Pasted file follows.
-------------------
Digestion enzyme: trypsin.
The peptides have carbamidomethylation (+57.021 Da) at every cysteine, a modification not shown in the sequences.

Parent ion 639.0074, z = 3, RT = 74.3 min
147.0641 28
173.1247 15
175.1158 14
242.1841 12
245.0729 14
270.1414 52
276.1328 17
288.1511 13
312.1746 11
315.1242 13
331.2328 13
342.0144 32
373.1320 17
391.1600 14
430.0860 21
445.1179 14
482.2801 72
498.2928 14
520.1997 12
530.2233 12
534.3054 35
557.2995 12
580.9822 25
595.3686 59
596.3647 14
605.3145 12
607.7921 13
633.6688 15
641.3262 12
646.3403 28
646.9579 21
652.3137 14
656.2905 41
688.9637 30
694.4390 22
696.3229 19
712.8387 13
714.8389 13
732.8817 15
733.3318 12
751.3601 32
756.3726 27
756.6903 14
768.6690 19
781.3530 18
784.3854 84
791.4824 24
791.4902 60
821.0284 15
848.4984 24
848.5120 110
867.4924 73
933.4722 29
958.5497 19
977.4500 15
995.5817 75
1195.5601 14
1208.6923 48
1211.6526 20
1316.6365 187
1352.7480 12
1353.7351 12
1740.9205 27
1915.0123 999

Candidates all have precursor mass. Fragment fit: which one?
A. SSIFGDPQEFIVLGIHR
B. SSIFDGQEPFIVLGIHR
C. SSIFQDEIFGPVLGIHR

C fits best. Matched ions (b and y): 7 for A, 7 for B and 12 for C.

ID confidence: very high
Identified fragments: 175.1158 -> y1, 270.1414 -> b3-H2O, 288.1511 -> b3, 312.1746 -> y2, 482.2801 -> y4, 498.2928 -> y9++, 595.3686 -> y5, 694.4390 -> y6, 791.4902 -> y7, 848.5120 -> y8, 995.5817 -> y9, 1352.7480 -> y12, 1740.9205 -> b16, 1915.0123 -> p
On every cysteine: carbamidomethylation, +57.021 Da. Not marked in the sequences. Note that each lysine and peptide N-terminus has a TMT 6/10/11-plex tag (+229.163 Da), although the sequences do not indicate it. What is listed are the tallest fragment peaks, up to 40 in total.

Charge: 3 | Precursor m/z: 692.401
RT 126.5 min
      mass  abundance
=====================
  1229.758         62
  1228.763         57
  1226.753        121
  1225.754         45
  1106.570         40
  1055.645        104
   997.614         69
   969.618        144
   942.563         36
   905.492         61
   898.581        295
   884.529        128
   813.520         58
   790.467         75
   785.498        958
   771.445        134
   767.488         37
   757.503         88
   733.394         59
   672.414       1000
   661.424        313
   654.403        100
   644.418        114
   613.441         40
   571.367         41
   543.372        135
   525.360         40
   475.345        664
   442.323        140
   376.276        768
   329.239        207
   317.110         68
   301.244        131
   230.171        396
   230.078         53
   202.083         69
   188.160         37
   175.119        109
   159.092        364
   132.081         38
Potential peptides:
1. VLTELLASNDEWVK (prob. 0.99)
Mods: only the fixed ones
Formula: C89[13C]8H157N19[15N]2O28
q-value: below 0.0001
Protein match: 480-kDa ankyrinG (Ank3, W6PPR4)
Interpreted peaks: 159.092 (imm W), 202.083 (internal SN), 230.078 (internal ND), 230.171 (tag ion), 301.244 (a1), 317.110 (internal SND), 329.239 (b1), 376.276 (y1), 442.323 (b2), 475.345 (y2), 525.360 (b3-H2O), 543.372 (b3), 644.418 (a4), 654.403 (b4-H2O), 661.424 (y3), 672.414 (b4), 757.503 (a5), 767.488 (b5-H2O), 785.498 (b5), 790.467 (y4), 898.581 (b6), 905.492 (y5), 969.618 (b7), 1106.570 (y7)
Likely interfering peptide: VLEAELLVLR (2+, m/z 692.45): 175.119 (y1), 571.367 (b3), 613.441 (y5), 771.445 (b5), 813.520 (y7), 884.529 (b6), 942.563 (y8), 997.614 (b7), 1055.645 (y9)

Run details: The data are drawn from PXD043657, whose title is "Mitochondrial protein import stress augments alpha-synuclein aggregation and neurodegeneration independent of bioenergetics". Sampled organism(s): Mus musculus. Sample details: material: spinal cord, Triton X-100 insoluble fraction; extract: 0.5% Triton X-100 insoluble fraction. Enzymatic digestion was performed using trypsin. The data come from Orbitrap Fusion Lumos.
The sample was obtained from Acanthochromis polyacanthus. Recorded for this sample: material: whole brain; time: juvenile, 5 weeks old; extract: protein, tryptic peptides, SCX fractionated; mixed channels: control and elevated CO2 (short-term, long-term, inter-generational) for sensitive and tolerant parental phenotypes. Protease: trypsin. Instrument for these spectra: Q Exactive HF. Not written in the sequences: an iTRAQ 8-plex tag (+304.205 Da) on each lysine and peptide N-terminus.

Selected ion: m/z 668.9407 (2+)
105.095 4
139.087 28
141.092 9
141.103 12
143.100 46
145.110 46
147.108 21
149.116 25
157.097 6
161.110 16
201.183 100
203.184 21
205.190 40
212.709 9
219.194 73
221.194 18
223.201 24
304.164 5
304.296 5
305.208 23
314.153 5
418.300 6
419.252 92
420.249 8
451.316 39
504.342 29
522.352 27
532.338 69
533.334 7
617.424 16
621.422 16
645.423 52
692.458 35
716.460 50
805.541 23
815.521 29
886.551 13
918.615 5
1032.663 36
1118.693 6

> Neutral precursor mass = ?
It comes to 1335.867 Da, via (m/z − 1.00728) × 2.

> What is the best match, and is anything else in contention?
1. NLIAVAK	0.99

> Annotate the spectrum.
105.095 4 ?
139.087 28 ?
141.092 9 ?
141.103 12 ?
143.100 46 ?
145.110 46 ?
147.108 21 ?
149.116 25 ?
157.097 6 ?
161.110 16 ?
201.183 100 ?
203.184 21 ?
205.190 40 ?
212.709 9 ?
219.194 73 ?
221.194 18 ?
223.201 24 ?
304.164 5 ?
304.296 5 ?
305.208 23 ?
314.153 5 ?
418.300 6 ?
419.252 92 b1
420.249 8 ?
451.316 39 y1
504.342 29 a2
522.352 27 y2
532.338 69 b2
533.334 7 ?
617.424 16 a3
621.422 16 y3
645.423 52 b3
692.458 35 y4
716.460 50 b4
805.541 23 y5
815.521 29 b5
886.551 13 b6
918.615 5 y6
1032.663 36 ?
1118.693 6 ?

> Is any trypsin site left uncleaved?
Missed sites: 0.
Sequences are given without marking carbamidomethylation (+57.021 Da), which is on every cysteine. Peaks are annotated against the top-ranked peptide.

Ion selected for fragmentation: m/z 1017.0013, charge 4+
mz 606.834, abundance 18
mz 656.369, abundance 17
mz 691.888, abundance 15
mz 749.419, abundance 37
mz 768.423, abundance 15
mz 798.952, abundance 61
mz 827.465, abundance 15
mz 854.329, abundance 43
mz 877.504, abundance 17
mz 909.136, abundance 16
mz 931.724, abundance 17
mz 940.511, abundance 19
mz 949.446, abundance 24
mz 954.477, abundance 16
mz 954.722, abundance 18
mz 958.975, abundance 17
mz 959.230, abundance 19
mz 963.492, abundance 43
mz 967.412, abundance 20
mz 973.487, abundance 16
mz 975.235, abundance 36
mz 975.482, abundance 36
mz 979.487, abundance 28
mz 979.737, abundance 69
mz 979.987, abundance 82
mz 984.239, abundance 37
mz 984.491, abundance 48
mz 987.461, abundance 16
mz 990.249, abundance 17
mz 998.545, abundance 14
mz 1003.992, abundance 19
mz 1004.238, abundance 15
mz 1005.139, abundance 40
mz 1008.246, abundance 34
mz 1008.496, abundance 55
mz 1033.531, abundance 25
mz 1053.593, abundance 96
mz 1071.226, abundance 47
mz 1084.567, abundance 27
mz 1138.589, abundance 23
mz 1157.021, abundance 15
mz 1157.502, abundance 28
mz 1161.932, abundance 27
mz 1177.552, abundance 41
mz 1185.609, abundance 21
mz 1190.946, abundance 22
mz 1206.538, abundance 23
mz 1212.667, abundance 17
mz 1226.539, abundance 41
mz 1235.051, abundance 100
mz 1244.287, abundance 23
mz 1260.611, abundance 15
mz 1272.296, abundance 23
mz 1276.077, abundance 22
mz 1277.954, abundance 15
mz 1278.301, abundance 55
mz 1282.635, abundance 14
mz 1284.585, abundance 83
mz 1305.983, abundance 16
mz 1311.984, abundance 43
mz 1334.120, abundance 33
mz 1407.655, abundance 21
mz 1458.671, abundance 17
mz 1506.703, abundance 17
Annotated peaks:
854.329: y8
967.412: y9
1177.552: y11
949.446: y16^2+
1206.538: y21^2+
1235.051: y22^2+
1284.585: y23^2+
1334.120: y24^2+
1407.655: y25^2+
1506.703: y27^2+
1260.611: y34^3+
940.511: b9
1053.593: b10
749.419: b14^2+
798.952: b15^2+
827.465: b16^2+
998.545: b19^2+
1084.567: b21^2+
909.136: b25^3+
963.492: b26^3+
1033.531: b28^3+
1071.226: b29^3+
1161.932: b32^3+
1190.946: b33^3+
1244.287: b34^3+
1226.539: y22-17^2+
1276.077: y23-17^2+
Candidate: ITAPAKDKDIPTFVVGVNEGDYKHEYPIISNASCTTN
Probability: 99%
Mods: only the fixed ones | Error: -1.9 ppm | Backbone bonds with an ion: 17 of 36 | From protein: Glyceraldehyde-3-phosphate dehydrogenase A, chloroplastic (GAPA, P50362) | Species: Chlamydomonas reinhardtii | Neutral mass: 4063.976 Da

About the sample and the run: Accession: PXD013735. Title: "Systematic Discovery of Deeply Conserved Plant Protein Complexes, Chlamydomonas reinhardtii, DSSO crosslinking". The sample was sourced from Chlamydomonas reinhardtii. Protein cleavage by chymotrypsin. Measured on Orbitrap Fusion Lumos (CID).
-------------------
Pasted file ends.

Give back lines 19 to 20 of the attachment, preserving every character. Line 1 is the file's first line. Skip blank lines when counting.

445.1179 14
482.2801 72